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The Financial Express

Rays in an abysmal darkness


Evaly and Fianancial Express Evaly and Fianancial Express
Rays in an abysmal darkness

Brushing aside some quarters' knee-jerk reaction to the relocation of 100,000 Rohingya refugees to Bhashan Char, the first batch of them reached the island in the Bay of Bengal in Hatiyaupazila. The number of Rohingyas relocated in the 1st week of December stood at 1,000. All of them were brought to Chittagong en route to Bhashan Char from camps in Ukhiya and Teknaf in Cox's Bazar.The relocated people are now said to be comfortably settled on the Char. As could be gleaned initially from the 'worries' expressed by the naysayers, the Myanmar refugees seemed to have fled their country with no scopes for return to their land.

On receiving news of the contentment expressed by the first batch, 1,776 more Rohingyas wanted to be relocated. They were taken to the Char by a navy ship from Chattogram on December 29. As has been planned by the authorities, around 4,000 Rohingyas will be initially taken to the 13,000-acre island. In order to accommodate the refugees 1,440 tin-roofed buildings were erected on the refurbished Char. The Rohingya settlement has been developed by Bangladesh Navy in the main. The project aims at ensuring safe accommodation for 100,000 Rohingyas displaced from the neighbouring Myanmar. In fact, a total of over 700,000 Myanmar citizens living in the country's Rakhine state fled to Bangladesh after August, 2017 to escape inhuman ethnic persecutions perpetrated by the Myanmar military. The orgiastic tortures were termed outright by the human rights groups as genocide. Earlier in the 1990s, another large batch of refugees was sheltered in Bangladesh. Following a messyrepatriation programme mostly overseen by UN agencies and the local authorities, a large number of the refugees were sent home. Still a total of 300,000 Rohingyas from the first influx stayed back taking their total number to 1 million.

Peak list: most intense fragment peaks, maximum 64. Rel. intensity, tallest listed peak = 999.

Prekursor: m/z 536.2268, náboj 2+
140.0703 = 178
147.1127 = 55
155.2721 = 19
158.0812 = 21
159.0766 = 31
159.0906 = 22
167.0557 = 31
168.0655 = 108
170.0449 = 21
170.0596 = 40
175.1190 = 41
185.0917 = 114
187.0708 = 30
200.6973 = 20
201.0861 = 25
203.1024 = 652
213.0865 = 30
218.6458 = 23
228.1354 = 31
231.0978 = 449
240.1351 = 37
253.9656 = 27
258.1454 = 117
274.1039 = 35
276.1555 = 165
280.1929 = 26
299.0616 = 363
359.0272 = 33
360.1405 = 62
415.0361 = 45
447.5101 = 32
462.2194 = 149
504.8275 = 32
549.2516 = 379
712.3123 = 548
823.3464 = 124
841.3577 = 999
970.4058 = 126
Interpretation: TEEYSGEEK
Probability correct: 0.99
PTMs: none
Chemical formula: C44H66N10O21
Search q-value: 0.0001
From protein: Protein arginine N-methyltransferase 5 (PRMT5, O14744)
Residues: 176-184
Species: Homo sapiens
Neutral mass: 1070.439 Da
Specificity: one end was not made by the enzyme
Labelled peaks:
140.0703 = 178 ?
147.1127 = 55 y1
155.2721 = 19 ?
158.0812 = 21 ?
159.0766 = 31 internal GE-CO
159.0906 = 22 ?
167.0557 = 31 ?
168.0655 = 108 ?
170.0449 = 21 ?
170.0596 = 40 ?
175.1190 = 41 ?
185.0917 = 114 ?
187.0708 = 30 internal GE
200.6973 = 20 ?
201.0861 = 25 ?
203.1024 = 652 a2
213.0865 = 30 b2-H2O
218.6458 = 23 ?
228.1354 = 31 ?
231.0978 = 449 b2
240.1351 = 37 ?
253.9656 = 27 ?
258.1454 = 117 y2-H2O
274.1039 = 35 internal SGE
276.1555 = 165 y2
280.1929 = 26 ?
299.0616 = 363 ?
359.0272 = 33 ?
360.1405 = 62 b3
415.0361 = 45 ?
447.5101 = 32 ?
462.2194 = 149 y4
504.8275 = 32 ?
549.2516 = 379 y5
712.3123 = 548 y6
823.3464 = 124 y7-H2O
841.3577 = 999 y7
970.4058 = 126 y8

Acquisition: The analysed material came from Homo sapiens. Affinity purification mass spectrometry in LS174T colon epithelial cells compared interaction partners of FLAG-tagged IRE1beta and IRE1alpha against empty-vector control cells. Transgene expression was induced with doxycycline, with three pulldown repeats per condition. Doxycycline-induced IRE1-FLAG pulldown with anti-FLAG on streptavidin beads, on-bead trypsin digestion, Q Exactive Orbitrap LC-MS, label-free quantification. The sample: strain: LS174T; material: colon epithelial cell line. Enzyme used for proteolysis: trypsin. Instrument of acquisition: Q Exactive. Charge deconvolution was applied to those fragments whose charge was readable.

During a long time span from the Rohingyas' early arrival to 2017, the Myanmar refugees eventually emerged as the arrogant old man on the shoulders of Sindbad, the sailor. The mischievous oldie won't climb down from the storm-beaten Sindbad's shoulders. The sailor can't walk any more. The irony is the old man entreated the kind sailor to carry him for a short distance. Shortly after their arrival in Bangladesh, the Rohingyas were provided with sufficient food and makeshift shelters. The locals in Ukhiya and Teknaf came forward with emergency help and moral support after the government agencies ran out of relief materials. As isolated batches kept entering the southeastern region unabated, the number of Rohingya refugees overwhelmed the local residences. Confrontations, initially isolated and petty in nature, and then violent, ensued.

Bangladesh played host to the hapless Rohigyas in good faith. They had firm belief that the refugees will go back on their own. Or Myanmar's de facto string-pullers, i.e. the military, will enter into negations with the Bangladesh government. All these expectations ended up being sheer delusory. Myanmar's repeated promises of taking the Rohingyas back home also finally proved deft play-acting. An alarming aspect of the seemingly overbearing Rohingya presence came up in the form of damages done to the biodiversity in Ukhiya and Teknafupazilas. With their presence spilling over their designated areas, a section of Rohingyas began felling trees and levelling hills in utter nonchalance. These misconducts, along with allegations of drug-running and other illegal activities of the Rohingyas brought them into a confrontational stance with the locals. On the other hand, the living condition in overcrowded camps just kept worsening. All these occurred in just two years.

Against this dreary backdrop, the initiative to relocate Rohingyas to a remote island might prompt the majority of the refugees to heave a sigh of relief. But these shelters are temporary. Bangladesh doesn't have many uninhabited islands. The authorities cannot also remain oblivious to the fact that the country's population continues to rise.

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